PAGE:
What We Learned: Phoenix International Raceway
The Big Picture: The Verizon IndyCar Series oval races begin. Back in the olden days, the Indy Racing League (1995 – 2007) was all about ovals, at least at the start. Now, not so much.
Event: We call them fly in races. Arrive Friday, qualify and race Saturday. Except they changed qualifying to Friday. Woo Hoo. The crowds were sparse both days. Somebody lost money on this one, but it may take time to build this race as it only started running again in 2016.
Qualifying: Ever watched paint dry? Oval qualifying in the ICS is even less exciting. However, veteran Helio Castroneves took the number one spot and set a new track record. It appeared that Chevy was going to dominate the weekend.
Race: After a horrible first lap crash that took out five cars, pole sitter Castroneves led the field through 50 odd laps of decent racing, followed by pit stop generated leads by Josef Newgarden and then Simon Pagenaud. It seemed we were going to see a Will Power win as the Australian headed the field for 59 circuits. But wait! Defending series champion Pagenaud took the lead on Lap 137 and never let go. There was relatively little passing for an oval race, with the notable exception of Hildebrand, who picked off cars like it was a spectator sport. Overall, not a bad contest of speed except for that nasty Aleshin wreck.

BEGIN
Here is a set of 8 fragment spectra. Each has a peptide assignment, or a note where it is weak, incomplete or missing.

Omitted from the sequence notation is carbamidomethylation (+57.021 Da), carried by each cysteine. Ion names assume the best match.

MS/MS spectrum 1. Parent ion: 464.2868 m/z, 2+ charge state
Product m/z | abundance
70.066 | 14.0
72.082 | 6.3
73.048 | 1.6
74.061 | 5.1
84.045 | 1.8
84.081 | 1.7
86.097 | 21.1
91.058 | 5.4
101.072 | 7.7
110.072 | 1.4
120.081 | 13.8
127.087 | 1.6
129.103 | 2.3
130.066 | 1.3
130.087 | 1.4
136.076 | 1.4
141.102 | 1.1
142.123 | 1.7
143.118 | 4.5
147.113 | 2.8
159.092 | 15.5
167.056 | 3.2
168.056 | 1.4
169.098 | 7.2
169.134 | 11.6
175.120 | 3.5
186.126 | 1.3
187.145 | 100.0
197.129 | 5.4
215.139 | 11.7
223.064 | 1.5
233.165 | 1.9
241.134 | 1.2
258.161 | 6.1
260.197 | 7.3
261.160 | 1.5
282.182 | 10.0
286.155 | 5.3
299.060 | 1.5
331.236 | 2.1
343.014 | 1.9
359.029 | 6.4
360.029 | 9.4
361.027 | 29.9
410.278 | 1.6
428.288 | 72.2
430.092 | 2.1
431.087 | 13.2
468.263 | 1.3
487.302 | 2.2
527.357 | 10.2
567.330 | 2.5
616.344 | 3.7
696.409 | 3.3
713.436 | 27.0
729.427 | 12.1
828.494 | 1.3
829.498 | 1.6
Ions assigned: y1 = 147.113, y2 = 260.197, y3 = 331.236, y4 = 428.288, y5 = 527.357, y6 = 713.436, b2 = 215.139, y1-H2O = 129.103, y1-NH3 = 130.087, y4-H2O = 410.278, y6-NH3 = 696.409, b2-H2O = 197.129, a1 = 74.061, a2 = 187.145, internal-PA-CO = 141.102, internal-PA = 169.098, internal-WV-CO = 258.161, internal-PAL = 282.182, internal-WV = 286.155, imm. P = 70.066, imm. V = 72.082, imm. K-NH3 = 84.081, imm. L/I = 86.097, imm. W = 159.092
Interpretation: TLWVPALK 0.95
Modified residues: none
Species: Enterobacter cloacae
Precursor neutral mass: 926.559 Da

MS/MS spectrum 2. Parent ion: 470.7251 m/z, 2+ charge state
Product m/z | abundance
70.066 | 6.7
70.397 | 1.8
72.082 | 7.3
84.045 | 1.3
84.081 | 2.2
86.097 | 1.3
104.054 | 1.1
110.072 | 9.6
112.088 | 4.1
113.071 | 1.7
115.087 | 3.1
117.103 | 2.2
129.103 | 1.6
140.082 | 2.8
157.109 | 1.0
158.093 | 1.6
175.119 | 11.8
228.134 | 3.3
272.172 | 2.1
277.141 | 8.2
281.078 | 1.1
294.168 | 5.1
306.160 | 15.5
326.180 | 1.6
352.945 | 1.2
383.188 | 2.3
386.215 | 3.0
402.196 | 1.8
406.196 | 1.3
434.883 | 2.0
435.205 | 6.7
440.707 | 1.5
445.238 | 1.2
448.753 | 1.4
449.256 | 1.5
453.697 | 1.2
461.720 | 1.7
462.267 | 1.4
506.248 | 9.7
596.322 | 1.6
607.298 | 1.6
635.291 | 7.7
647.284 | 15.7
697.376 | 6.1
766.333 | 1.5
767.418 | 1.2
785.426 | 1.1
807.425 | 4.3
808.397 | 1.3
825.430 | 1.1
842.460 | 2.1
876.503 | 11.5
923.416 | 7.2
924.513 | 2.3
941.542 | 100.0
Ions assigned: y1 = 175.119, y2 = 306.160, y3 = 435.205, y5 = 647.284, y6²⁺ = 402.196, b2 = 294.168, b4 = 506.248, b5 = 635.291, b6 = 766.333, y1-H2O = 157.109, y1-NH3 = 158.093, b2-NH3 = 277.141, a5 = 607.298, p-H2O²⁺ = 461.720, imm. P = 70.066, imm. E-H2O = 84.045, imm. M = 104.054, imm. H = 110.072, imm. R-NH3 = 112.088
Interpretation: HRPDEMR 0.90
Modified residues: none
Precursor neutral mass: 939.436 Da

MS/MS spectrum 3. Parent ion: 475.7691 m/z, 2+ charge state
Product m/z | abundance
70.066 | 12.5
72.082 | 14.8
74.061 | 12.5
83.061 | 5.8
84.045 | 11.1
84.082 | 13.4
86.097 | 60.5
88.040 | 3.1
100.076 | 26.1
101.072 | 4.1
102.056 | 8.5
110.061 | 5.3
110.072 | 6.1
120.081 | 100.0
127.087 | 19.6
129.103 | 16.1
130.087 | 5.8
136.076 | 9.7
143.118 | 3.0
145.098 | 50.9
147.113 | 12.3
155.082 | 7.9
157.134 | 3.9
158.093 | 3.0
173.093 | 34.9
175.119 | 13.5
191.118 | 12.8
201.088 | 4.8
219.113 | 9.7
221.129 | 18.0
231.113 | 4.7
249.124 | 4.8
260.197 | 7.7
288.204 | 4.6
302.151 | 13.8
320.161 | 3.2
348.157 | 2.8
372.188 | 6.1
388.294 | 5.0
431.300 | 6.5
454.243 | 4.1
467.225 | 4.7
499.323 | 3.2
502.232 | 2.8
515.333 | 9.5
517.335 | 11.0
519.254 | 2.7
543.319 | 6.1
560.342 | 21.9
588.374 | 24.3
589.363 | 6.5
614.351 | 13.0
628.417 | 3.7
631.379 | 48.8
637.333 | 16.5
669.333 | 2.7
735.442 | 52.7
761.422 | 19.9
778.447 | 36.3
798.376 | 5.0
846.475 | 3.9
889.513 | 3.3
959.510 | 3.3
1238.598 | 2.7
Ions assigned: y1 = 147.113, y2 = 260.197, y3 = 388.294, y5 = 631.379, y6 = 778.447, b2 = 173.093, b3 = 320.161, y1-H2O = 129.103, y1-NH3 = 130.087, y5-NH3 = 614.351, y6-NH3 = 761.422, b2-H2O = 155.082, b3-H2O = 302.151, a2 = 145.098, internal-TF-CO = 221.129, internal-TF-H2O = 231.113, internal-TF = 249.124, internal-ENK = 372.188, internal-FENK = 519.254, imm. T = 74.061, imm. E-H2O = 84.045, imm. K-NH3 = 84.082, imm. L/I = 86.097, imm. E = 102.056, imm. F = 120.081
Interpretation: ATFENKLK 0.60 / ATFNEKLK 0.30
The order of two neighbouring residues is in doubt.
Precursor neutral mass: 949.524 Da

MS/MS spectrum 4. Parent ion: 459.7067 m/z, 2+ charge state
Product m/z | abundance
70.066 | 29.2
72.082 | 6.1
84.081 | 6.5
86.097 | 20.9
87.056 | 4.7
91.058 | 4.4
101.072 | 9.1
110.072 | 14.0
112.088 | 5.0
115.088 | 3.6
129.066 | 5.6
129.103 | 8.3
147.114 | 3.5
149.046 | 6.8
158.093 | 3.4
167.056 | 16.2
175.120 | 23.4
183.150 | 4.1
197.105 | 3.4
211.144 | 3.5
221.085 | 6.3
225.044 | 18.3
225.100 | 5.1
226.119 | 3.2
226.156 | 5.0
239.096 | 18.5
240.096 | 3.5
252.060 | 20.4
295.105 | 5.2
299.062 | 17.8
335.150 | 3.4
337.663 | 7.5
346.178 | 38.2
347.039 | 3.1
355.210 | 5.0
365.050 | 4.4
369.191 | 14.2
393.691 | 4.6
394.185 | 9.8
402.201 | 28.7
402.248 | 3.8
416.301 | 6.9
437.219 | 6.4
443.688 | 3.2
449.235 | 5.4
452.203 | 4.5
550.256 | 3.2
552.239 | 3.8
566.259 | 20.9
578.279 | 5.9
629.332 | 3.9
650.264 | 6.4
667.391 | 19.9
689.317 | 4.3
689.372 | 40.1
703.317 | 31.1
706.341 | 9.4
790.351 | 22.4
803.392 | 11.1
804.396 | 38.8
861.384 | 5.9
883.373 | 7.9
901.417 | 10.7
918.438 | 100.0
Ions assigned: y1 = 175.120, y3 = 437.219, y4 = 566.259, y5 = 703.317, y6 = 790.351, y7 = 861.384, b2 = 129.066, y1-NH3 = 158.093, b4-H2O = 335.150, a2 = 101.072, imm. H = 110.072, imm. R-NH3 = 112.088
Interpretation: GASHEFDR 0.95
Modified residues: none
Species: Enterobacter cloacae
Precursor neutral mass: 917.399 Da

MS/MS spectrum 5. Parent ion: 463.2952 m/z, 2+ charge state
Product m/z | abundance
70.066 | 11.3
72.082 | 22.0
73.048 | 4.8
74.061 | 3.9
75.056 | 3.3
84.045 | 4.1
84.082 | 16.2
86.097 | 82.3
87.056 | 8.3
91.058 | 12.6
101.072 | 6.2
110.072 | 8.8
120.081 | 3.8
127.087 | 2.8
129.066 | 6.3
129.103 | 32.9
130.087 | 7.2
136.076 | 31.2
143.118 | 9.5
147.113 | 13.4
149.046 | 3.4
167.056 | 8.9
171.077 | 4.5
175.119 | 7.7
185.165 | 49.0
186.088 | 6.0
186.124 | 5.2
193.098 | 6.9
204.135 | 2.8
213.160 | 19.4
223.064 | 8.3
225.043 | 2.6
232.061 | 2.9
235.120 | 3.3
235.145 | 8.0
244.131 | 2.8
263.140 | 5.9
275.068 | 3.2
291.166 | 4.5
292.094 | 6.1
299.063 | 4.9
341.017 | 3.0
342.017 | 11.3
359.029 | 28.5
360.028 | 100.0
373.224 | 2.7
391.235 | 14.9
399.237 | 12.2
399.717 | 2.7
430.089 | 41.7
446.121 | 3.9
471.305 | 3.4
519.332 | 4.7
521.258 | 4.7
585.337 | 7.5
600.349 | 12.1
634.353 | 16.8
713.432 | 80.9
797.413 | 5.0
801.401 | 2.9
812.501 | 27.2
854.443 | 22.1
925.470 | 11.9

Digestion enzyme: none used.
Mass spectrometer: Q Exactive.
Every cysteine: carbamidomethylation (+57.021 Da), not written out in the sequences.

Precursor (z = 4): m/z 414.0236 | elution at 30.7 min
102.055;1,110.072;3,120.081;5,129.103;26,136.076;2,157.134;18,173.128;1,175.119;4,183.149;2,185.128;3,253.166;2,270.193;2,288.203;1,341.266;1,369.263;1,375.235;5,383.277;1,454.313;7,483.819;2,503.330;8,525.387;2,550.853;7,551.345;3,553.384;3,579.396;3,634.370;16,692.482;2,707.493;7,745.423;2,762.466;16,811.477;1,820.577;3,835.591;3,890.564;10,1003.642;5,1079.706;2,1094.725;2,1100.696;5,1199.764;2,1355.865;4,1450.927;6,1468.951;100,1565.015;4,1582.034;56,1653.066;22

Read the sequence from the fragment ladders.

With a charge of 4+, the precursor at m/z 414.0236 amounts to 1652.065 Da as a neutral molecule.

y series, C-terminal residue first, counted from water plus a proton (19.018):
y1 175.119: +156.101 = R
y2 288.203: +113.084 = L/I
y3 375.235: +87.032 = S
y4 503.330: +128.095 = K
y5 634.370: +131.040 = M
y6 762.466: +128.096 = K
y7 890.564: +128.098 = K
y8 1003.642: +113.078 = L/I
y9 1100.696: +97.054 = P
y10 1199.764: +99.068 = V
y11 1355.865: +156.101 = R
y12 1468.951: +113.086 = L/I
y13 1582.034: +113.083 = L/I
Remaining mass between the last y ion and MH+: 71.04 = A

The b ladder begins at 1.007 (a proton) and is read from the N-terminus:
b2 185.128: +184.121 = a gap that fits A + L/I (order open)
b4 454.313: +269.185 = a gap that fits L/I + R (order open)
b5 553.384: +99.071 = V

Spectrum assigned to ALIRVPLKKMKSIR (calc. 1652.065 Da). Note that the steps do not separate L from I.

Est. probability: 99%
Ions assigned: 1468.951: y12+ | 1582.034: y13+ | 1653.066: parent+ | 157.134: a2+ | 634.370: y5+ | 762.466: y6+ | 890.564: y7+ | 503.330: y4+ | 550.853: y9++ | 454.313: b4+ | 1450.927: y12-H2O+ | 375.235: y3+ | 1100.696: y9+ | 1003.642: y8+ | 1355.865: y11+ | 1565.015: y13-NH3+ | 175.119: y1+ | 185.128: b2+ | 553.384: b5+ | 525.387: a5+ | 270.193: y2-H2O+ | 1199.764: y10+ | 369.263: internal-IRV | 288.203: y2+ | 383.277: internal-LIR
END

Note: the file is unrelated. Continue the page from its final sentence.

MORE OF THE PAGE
Biggest Surprise: J.R. Hildebrand’s astonishing comeback after a broken hand at Long Beach and missing Barber; he got a podium finish at Phoenix.
Biggest Disappointment: Without a doubt, the initial lap first turn spin by Mikhail Aleshin, causing a crash taking out himself, Graham Rahal, Marco Andretti, Max Chilton, and points leader Sebastien Bourdais.
Best Team: The Penskes were once again awesome, taking pole and finishing first, second, fourth, and ninth, plus setting fastest lap of the race. No other team led during the event.
Worst Team: Andretti Autosport failing to post a top-12.We can only hope it gets better as the series moves to Indianapolis for the month of May.
Sponsor of the Weekend: Menard’s, sponsor of Pagenaud’s #1 car.
What We Learned: Races that start with crashes taking out a big part of the field are not as exciting as those which start cleanly. Frenchmen can learn to drive oval tracks in their mid-twenties. Events with only two cautions and no penalties can go very quickly.
Say Goodbye, Part I: Motorcycle and Indy 500 racer Joe Leonard died at the age of 84 on April 27th, but we heard about it race day. Leonard won the pole at Indy in 1968, driving for Parnelli Jones. Among others, Leonard is survived by his 1968 teammates Mario Andretti and Al Unser.
Say Goodbye Part II: Allen Bestwick and Dr. Jerry Punch were unceremoniously dismissed by ESPN along with 97 other employees on Friday. Dr. Punch, a loyal employee for 30 years is also credited with saving the lives of racer Rusty Wallace and singer Vince Gill’s daughter. This follows an earlier dismissal by ESPN of print and internet journalist John Oreovicz.